Randy Lewis: ‘We haven’t found a disability we can’t employ’
Katie Jacobs , 14 Jul 2014 HR magazine UK.
An autistic son motivated ex-Walgreens SVP Randy Lewis to see how he could make business more inclusive. He talks about how to become truly diverse, and reveals his frustration that more companies aren’t trying.
“Let me tell you a story,” says Randy Lewis, former senior vice-president at US retailer Walgreens, in a Texan drawl. And it’s quite a story. It’s the tale of how a man who led logistics at America’s largest drug-store chain, supporting it as it grew from 1,600 to 8,000 outlets with the most advanced logistics network in its sector, did so while giving job opportunities to thousands of disabled people. In Walgreens’ distribution centres today, an average 35% of the workforce comprises people with disabilities, and it has set targets to make sure one in every 10 in-store hires is also disabled. The model has been adopted and rolled out by British retailers including Boots and Marks & Spencer.
Lewis retired from Walgreens in 2013, after 16 years. He is now putting all his considerable energy into advocating for inclusive recruitment around disability, as well as promoting his book No Greatness Without Goodness. His story has a personal backdrop. The father of a severely autistic son, now in his twenties, he always had “a longing” to work out how business could make better use of people with disabilities. “It stems from me knowing what my son would be facing and all the parents like me who wish they could live one day longer than their child,” he says. “That worry: how are they going to take care of themselves?”
Walgreens had previously employed disabled people to do “ancillary rather than mission-critical work”, cleaning for example, but Lewis wanted to do something more. “We wanted an opportunity to bring people in as our own employees,” he recalls. That opportunity came with the building of a new distribution centre; larger and more automated than any the company had owned before. Lewis’s mission was to use that centre to allow the company to hire greater numbers of people with disabilities. It is now Walgreens’ most efficient site, and 40% of its workforce is disabled.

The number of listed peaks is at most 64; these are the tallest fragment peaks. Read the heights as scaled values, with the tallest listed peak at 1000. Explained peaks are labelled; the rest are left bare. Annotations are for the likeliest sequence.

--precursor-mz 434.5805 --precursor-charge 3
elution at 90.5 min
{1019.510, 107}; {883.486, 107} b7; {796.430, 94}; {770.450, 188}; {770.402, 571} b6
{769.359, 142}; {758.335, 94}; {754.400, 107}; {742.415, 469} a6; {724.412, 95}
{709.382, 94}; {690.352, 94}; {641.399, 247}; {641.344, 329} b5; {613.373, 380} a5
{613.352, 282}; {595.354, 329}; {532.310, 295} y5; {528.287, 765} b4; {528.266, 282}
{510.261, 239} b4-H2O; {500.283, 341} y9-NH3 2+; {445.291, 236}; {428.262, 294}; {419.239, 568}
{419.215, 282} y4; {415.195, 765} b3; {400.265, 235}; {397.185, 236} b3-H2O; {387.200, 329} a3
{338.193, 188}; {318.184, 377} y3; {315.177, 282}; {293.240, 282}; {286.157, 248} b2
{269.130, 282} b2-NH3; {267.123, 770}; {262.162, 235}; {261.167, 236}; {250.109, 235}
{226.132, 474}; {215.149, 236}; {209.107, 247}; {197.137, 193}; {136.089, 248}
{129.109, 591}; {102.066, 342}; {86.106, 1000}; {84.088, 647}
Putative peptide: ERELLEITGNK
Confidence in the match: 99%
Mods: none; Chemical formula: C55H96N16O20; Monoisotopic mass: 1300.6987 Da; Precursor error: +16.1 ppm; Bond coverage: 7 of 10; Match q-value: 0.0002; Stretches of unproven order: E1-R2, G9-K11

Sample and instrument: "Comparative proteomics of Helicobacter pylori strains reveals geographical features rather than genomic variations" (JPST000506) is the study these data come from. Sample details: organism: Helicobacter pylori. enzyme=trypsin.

Similar buildings have opened around the US, but Lewis says although automation has helped, it isn’t the true reason why hiring people with disabilities has spread throughout the company. “The automation is what gave us the courage to do something different,” he explains. “It didn’t make it happen, it made us believe it could happen. We could do this anywhere.”
Here, Lewis shares with HR magazine how he went about making his passion a reality, and what other businesses can do to become more diverse and inclusive of disabled workers.
This is business, not charity
Retail is a notoriously competitive environment, with razor thin margins. When Lewis proposed his vision to the board, he knew saying he planned to invest significantly would not go down well with the shareholders.
Lewis asked a friend who worked with autistic people how many typically-abled (to use the American term) employees he would need for each person with autism, in order to rely on peer coaching. The answer was two and the goal was set: hire one-third people with disabilities.
“We never lost sight of the fact we are a business, not a charity: this had to make business sense,” stresses Lewis. “We had to hold everyone to the same standards and have a completely inclusive environment. When I presented it to the board, I said this was going to be the most expensive building we had ever built, which they didn’t like, but I said it was also going to have the best ROI, be the most efficient and be built in such a way that one-third of the workforce would be disabled.”
The board had one question: ‘What if it doesn’t work?’ Lewis’s response? “If it doesn’t work, we’ll readjust. That’s what we do in business all the time: make mistakes, learn from them and move on. We didn’t say: ‘We’re going to have great performance or hire people with disabilities’; We said: ‘We’re going to have great performance, we’re going to have a positive impact on the community and change the workplace for everybody.’”
The board needn’t have worried. Not only was performance the same (Lewis called in statisticians who studied 400,000 hours of work and proved performance is similar for those with and without disabilities), but in the warehouse, turnover was 20% to 50% lower and absenteeism was also down. Safety costs were also lower for people with disabilities. “Fears about more accidents had come up, but we found deaf forklift drivers – who many companies won’t hire – are twice as safe as someone who can hear,” says Lewis. “If I could give everyone a piece of advice, it would be to put plugs in the ears of their forklift truck drivers.”